Carole Landis and John Hubbard star as a bickering husband and wife who each believes the other has the easier life. They wish upon a statue of Buddha to trade places, and lo and behold, their wish comes true. Husband then has to deal with the house staff and a conniving wives’ group, while wife has to deal with the corporate business environment.
A fair amount of sexism is to be expected with a gender-swapping body-switch flick, especially one from as early as 1940. But the fact of the matter for this couple is that neither of them has to work very hard. They’re both privileged, pampered people. It is interesting to note the homophobia simmering beneath the surface of all Hubbard’s scenes when he’s channeling Landis’ character, though. Hubbard doesn’t hold back in a feminine portrayal that sees him screaming and sashaying. While I think both Hubbard and Landis are respectful in their drag performances, the film certainly points out how tomboys and tomgirls are treated — she is crazy, while he is weak.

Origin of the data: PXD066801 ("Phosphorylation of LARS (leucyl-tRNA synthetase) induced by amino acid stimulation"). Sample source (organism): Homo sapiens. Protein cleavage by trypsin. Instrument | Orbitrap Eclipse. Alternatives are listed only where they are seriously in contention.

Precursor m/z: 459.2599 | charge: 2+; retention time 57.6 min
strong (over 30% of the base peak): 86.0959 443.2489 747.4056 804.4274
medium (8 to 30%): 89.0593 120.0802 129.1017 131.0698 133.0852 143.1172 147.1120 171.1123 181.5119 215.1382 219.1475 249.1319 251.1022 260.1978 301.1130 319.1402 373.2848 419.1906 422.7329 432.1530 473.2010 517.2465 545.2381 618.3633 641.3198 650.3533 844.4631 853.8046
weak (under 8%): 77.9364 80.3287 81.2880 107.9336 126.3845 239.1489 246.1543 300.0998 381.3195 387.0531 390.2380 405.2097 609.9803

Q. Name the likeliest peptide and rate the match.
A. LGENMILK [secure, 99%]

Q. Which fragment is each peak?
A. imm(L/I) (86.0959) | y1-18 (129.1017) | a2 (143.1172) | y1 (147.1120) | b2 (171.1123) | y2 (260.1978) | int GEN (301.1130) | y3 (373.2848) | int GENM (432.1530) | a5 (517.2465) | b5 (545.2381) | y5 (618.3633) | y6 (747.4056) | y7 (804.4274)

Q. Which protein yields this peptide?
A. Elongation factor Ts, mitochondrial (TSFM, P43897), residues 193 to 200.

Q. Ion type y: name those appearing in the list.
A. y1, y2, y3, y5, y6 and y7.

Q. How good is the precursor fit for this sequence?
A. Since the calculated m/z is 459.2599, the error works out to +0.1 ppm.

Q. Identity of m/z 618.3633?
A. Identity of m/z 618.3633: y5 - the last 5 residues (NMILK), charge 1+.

But this is a comedy, and it’s never too mean-spirited. Highlights include house butler Donald Meek’s utter confusion about seeing the madame and master of the house in each others’ night clothes, and Hubbard’s reactions (post-switch) to a handsy chiropractor and a martial arts trainer who’s been instructed to surprise him throughout the day. The ending also holds one of the biggest laughs, when after the couple have switched back into their normal bodies, the Buddha tells them Hubbard — not Landis — will be birthing their baby.
With Adolph Menjou, Mary Astor, and Marjorie Main of Ma and Pa Kettle fame. Directed by Hal Roach.